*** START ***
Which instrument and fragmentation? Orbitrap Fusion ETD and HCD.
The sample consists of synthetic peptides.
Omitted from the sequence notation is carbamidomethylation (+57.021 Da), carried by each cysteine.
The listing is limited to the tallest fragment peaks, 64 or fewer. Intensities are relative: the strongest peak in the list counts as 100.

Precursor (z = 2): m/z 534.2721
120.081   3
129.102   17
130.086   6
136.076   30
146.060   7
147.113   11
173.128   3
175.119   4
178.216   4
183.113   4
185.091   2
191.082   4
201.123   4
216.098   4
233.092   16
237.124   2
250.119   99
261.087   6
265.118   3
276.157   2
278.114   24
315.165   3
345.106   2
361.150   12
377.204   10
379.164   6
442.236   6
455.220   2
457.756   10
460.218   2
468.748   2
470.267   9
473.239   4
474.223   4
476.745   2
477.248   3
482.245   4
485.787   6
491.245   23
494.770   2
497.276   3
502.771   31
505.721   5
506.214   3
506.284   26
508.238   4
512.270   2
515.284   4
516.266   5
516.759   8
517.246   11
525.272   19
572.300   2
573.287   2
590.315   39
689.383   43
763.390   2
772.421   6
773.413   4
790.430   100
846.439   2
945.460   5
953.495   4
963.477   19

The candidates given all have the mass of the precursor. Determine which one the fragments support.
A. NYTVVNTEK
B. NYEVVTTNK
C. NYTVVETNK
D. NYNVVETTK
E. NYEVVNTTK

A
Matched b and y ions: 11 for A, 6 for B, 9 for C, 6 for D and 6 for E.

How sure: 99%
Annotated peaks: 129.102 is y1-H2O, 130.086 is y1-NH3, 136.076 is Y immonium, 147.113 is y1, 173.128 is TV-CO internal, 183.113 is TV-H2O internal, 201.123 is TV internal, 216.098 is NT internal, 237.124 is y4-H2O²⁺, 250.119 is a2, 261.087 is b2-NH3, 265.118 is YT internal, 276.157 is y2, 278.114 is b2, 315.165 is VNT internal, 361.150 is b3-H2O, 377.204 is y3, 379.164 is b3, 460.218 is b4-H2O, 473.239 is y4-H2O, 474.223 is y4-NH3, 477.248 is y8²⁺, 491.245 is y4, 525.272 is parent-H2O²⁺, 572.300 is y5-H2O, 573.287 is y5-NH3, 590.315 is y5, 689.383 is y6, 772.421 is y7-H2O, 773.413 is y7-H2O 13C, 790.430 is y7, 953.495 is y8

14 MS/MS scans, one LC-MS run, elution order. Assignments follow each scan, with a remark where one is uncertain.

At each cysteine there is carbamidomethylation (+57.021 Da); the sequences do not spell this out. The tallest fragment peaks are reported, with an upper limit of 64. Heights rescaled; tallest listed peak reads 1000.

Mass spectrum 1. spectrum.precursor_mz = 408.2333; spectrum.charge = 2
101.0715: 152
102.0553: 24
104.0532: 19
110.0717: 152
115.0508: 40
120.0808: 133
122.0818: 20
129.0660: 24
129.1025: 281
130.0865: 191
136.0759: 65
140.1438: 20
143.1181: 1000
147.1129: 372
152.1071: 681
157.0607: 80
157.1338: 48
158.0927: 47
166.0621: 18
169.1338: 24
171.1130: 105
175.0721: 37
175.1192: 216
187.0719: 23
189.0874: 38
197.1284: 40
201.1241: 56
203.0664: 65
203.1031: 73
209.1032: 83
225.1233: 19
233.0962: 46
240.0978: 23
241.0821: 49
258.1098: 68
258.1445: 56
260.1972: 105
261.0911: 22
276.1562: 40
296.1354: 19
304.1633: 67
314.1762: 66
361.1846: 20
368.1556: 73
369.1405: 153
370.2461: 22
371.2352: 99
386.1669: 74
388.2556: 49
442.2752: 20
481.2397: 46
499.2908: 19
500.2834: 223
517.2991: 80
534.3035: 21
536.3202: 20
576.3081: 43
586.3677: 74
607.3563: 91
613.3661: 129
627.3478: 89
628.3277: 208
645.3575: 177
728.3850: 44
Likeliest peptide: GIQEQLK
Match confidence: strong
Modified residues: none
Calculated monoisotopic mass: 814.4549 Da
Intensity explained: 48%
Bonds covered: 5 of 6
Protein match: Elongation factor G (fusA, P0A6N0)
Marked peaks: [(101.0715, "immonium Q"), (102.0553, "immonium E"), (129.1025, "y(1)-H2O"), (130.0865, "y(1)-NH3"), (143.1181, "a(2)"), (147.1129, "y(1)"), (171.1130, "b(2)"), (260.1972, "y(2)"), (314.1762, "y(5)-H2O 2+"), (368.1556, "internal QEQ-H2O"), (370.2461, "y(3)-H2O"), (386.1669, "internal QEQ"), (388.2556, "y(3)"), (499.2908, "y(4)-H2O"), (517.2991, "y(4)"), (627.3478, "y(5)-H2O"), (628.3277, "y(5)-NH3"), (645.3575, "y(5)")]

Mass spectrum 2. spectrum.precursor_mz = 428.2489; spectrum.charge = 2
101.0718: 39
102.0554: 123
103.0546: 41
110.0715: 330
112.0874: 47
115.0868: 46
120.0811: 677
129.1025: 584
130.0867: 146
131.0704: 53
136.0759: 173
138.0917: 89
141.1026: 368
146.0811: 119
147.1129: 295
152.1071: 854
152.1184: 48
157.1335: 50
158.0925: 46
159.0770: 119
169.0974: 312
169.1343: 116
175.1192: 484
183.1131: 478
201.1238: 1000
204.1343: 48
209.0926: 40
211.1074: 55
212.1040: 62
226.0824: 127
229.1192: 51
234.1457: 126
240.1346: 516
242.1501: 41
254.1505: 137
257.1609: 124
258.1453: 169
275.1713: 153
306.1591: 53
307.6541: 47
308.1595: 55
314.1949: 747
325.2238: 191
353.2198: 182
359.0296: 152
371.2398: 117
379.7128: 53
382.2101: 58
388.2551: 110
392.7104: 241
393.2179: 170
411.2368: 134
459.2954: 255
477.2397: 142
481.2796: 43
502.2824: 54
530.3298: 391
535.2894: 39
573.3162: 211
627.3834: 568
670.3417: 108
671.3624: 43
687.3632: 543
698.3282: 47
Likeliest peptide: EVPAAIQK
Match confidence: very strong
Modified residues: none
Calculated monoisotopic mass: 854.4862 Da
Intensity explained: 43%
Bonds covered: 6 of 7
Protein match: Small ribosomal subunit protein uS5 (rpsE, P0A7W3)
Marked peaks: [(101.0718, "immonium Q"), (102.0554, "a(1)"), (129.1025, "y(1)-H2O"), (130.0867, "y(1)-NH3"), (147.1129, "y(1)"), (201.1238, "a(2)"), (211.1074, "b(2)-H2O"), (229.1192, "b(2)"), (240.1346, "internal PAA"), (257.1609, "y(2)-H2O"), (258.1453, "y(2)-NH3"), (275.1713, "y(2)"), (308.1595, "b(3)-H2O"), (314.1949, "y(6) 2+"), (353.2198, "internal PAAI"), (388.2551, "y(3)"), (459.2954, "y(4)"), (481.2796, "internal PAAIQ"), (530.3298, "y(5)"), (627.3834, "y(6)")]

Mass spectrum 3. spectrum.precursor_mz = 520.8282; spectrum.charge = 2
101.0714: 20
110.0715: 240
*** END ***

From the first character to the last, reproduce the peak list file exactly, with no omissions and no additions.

Which instrument and fragmentation? Orbitrap Fusion ETD and HCD.
The sample consists of synthetic peptides.
Omitted from the sequence notation is carbamidomethylation (+57.021 Da), carried by each cysteine.
The listing is limited to the tallest fragment peaks, 64 or fewer. Intensities are relative: the strongest peak in the list counts as 100.

Precursor (z = 2): m/z 534.2721
120.081   3
129.102   17
130.086   6
136.076   30
146.060   7
147.113   11
173.128   3
175.119   4
178.216   4
183.113   4
185.091   2
191.082   4
201.123   4
216.098   4
233.092   16
237.124   2
250.119   99
261.087   6
265.118   3
276.157   2
278.114   24
315.165   3
345.106   2
361.150   12
377.204   10
379.164   6
442.236   6
455.220   2
457.756   10
460.218   2
468.748   2
470.267   9
473.239   4
474.223   4
476.745   2
477.248   3
482.245   4
485.787   6
491.245   23
494.770   2
497.276   3
502.771   31
505.721   5
506.214   3
506.284   26
508.238   4
512.270   2
515.284   4
516.266   5
516.759   8
517.246   11
525.272   19
572.300   2
573.287   2
590.315   39
689.383   43
763.390   2
772.421   6
773.413   4
790.430   100
846.439   2
945.460   5
953.495   4
963.477   19

The candidates given all have the mass of the precursor. Determine which one the fragments support.
A. NYTVVNTEK
B. NYEVVTTNK
C. NYTVVETNK
D. NYNVVETTK
E. NYEVVNTTK

A
Matched b and y ions: 11 for A, 6 for B, 9 for C, 6 for D and 6 for E.

How sure: 99%
Annotated peaks: 129.102 is y1-H2O, 130.086 is y1-NH3, 136.076 is Y immonium, 147.113 is y1, 173.128 is TV-CO internal, 183.113 is TV-H2O internal, 201.123 is TV internal, 216.098 is NT internal, 237.124 is y4-H2O²⁺, 250.119 is a2, 261.087 is b2-NH3, 265.118 is YT internal, 276.157 is y2, 278.114 is b2, 315.165 is VNT internal, 361.150 is b3-H2O, 377.204 is y3, 379.164 is b3, 460.218 is b4-H2O, 473.239 is y4-H2O, 474.223 is y4-NH3, 477.248 is y8²⁺, 491.245 is y4, 525.272 is parent-H2O²⁺, 572.300 is y5-H2O, 573.287 is y5-NH3, 590.315 is y5, 689.383 is y6, 772.421 is y7-H2O, 773.413 is y7-H2O 13C, 790.430 is y7, 953.495 is y8

14 MS/MS scans, one LC-MS run, elution order. Assignments follow each scan, with a remark where one is uncertain.

At each cysteine there is carbamidomethylation (+57.021 Da); the sequences do not spell this out. The tallest fragment peaks are reported, with an upper limit of 64. Heights rescaled; tallest listed peak reads 1000.

Mass spectrum 1. spectrum.precursor_mz = 408.2333; spectrum.charge = 2
101.0715: 152
102.0553: 24
104.0532: 19
110.0717: 152
115.0508: 40
120.0808: 133
122.0818: 20
129.0660: 24
129.1025: 281
130.0865: 191
136.0759: 65
140.1438: 20
143.1181: 1000
147.1129: 372
152.1071: 681
157.0607: 80
157.1338: 48
158.0927: 47
166.0621: 18
169.1338: 24
171.1130: 105
175.0721: 37
175.1192: 216
187.0719: 23
189.0874: 38
197.1284: 40
201.1241: 56
203.0664: 65
203.1031: 73
209.1032: 83
225.1233: 19
233.0962: 46
240.0978: 23
241.0821: 49
258.1098: 68
258.1445: 56
260.1972: 105
261.0911: 22
276.1562: 40
296.1354: 19
304.1633: 67
314.1762: 66
361.1846: 20
368.1556: 73
369.1405: 153
370.2461: 22
371.2352: 99
386.1669: 74
388.2556: 49
442.2752: 20
481.2397: 46
499.2908: 19
500.2834: 223
517.2991: 80
534.3035: 21
536.3202: 20
576.3081: 43
586.3677: 74
607.3563: 91
613.3661: 129
627.3478: 89
628.3277: 208
645.3575: 177
728.3850: 44
Likeliest peptide: GIQEQLK
Match confidence: strong
Modified residues: none
Calculated monoisotopic mass: 814.4549 Da
Intensity explained: 48%
Bonds covered: 5 of 6
Protein match: Elongation factor G (fusA, P0A6N0)
Marked peaks: [(101.0715, "immonium Q"), (102.0553, "immonium E"), (129.1025, "y(1)-H2O"), (130.0865, "y(1)-NH3"), (143.1181, "a(2)"), (147.1129, "y(1)"), (171.1130, "b(2)"), (260.1972, "y(2)"), (314.1762, "y(5)-H2O 2+"), (368.1556, "internal QEQ-H2O"), (370.2461, "y(3)-H2O"), (386.1669, "internal QEQ"), (388.2556, "y(3)"), (499.2908, "y(4)-H2O"), (517.2991, "y(4)"), (627.3478, "y(5)-H2O"), (628.3277, "y(5)-NH3"), (645.3575, "y(5)")]

Mass spectrum 2. spectrum.precursor_mz = 428.2489; spectrum.charge = 2
101.0718: 39
102.0554: 123
103.0546: 41
110.0715: 330
112.0874: 47
115.0868: 46
120.0811: 677
129.1025: 584
130.0867: 146
131.0704: 53
136.0759: 173
138.0917: 89
141.1026: 368
146.0811: 119
147.1129: 295
152.1071: 854
152.1184: 48
157.1335: 50
158.0925: 46
159.0770: 119
169.0974: 312
169.1343: 116
175.1192: 484
183.1131: 478
201.1238: 1000
204.1343: 48
209.0926: 40
211.1074: 55
212.1040: 62
226.0824: 127
229.1192: 51
234.1457: 126
240.1346: 516
242.1501: 41
254.1505: 137
257.1609: 124
258.1453: 169
275.1713: 153
306.1591: 53
307.6541: 47
308.1595: 55
314.1949: 747
325.2238: 191
353.2198: 182
359.0296: 152
371.2398: 117
379.7128: 53
382.2101: 58
388.2551: 110
392.7104: 241
393.2179: 170
411.2368: 134
459.2954: 255
477.2397: 142
481.2796: 43
502.2824: 54
530.3298: 391
535.2894: 39
573.3162: 211
627.3834: 568
670.3417: 108
671.3624: 43
687.3632: 543
698.3282: 47
Likeliest peptide: EVPAAIQK
Match confidence: very strong
Modified residues: none
Calculated monoisotopic mass: 854.4862 Da
Intensity explained: 43%
Bonds covered: 6 of 7
Protein match: Small ribosomal subunit protein uS5 (rpsE, P0A7W3)
Marked peaks: [(101.0718, "immonium Q"), (102.0554, "a(1)"), (129.1025, "y(1)-H2O"), (130.0867, "y(1)-NH3"), (147.1129, "y(1)"), (201.1238, "a(2)"), (211.1074, "b(2)-H2O"), (229.1192, "b(2)"), (240.1346, "internal PAA"), (257.1609, "y(2)-H2O"), (258.1453, "y(2)-NH3"), (275.1713, "y(2)"), (308.1595, "b(3)-H2O"), (314.1949, "y(6) 2+"), (353.2198, "internal PAAI"), (388.2551, "y(3)"), (459.2954, "y(4)"), (481.2796, "internal PAAIQ"), (530.3298, "y(5)"), (627.3834, "y(6)")]

Mass spectrum 3. spectrum.precursor_mz = 520.8282; spectrum.charge = 2
101.0714: 20
110.0715: 240